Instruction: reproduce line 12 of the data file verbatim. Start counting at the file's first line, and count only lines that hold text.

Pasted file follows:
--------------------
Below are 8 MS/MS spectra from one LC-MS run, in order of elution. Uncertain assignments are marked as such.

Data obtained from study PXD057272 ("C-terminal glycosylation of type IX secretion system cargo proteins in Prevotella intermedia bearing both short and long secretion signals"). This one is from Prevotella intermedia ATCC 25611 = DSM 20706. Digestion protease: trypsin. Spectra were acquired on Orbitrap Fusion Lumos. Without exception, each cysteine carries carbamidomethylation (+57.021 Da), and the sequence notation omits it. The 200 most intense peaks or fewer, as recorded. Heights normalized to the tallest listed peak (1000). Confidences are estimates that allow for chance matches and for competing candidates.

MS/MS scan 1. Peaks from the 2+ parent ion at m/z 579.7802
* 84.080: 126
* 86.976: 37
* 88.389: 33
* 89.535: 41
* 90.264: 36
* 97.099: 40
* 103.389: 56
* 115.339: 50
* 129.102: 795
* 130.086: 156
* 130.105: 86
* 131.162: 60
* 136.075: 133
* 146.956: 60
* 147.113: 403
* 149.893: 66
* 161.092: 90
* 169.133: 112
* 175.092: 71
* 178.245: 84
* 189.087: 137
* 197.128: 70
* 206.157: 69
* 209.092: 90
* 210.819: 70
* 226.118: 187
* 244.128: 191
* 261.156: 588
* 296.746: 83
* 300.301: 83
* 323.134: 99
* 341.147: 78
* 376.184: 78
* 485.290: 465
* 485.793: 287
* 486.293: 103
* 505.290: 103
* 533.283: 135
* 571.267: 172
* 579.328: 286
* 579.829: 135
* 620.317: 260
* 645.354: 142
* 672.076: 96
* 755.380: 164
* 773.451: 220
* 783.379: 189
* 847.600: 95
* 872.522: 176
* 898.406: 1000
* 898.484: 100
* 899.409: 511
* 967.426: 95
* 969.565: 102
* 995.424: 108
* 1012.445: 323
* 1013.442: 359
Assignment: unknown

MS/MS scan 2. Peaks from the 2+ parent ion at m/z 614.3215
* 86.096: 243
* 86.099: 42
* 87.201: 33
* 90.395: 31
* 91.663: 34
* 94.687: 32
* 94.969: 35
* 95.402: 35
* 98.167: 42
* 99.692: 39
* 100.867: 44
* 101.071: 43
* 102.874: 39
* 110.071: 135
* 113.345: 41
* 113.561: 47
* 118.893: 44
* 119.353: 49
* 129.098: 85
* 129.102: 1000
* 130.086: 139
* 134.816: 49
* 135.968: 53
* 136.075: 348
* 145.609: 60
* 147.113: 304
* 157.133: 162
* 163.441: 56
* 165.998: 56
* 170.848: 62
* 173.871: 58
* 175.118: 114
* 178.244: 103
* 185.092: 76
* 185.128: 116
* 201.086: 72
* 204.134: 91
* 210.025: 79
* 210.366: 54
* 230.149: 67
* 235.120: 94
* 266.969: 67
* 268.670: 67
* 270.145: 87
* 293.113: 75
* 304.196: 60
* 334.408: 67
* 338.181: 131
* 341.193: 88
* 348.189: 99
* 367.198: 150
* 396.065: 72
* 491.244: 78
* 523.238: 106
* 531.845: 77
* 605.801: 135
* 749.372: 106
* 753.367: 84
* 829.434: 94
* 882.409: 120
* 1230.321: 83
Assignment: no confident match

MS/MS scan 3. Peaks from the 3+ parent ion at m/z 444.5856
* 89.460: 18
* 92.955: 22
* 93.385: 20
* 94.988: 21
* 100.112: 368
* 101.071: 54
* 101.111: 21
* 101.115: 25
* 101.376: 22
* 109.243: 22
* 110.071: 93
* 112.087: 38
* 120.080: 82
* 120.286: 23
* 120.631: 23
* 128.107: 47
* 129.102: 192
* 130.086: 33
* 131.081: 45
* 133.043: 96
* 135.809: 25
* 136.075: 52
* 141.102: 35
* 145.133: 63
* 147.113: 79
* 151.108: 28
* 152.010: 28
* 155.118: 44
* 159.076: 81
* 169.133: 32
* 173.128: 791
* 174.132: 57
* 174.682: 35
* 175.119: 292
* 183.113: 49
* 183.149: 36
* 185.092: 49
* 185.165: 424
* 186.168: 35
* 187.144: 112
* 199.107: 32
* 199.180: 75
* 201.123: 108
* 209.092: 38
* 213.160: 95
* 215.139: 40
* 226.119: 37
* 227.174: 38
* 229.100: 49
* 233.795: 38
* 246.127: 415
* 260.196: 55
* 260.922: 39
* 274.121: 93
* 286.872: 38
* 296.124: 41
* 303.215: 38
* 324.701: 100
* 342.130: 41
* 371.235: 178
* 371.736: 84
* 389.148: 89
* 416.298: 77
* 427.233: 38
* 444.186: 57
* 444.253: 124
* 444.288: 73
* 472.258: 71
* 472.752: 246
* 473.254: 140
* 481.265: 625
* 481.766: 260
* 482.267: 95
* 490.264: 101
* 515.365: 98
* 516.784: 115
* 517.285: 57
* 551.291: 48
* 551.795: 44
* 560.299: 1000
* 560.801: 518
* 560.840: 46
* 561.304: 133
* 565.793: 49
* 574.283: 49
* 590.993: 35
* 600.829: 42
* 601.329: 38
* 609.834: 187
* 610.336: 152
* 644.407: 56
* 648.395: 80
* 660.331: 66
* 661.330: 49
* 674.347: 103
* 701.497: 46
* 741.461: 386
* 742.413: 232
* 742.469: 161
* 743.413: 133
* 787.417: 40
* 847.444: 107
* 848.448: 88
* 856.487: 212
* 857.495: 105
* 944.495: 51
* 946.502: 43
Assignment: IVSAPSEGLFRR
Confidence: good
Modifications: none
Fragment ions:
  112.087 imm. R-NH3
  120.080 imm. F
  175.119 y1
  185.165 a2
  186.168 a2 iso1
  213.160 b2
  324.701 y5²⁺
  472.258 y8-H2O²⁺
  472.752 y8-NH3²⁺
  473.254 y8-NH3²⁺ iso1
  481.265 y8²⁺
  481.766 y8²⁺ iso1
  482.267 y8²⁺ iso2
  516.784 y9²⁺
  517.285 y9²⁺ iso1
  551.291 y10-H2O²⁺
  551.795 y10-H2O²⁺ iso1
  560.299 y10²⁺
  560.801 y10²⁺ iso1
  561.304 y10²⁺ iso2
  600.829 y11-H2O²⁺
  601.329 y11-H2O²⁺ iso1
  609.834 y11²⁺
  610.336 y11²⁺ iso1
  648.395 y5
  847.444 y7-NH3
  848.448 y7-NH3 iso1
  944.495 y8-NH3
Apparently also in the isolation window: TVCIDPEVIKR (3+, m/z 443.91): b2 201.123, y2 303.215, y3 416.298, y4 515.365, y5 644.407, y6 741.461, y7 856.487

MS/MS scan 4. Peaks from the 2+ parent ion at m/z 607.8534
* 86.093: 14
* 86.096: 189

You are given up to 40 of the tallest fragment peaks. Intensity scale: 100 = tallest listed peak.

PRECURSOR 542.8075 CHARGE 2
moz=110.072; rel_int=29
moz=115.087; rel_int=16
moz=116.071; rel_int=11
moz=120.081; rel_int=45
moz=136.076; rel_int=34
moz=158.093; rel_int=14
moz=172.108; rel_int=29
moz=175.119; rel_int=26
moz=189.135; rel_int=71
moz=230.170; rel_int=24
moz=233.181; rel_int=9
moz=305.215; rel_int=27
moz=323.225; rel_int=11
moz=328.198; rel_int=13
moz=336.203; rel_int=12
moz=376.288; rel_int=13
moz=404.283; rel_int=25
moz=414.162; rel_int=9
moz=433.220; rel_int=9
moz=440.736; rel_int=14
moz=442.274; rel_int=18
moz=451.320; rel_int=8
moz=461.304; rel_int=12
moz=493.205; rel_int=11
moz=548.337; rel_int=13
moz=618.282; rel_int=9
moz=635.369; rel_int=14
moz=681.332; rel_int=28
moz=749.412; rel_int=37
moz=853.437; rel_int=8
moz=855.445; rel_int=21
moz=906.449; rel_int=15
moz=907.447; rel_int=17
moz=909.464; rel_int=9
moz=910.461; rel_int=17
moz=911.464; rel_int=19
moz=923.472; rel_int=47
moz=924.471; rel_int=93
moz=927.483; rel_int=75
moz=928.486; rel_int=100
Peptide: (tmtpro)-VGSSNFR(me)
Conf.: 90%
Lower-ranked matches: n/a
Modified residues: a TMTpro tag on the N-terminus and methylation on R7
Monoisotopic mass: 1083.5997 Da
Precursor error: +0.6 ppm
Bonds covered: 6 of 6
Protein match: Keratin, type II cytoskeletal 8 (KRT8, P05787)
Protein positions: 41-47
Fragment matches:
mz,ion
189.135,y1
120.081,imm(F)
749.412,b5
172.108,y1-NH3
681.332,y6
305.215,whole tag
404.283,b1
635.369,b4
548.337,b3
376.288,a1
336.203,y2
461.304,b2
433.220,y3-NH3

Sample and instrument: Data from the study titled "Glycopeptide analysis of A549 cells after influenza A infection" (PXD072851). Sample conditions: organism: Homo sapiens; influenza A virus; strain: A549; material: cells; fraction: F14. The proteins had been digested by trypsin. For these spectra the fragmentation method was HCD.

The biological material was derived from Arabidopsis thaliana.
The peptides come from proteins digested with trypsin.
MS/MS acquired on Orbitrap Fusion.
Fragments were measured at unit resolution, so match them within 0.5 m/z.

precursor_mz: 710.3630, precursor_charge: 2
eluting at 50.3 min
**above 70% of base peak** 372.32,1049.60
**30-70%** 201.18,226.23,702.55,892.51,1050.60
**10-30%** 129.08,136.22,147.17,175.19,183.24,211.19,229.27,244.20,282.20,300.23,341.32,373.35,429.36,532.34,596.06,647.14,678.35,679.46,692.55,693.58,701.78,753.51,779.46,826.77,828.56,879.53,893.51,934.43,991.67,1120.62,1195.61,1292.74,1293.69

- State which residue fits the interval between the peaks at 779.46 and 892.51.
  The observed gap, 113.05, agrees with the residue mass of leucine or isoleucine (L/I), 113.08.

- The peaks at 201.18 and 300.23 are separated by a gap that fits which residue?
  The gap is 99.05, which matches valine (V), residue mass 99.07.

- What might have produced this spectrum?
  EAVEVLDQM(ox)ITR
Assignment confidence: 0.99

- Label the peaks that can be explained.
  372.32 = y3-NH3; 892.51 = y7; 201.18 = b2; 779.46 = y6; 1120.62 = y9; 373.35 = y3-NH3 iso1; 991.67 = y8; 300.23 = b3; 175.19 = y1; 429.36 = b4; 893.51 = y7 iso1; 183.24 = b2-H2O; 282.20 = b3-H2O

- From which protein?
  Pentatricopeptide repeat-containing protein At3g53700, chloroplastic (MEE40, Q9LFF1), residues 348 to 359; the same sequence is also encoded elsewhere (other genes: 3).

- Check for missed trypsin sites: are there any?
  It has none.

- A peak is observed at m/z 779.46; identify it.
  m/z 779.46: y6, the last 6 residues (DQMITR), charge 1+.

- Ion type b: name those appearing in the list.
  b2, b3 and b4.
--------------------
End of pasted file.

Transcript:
* 129.102: 795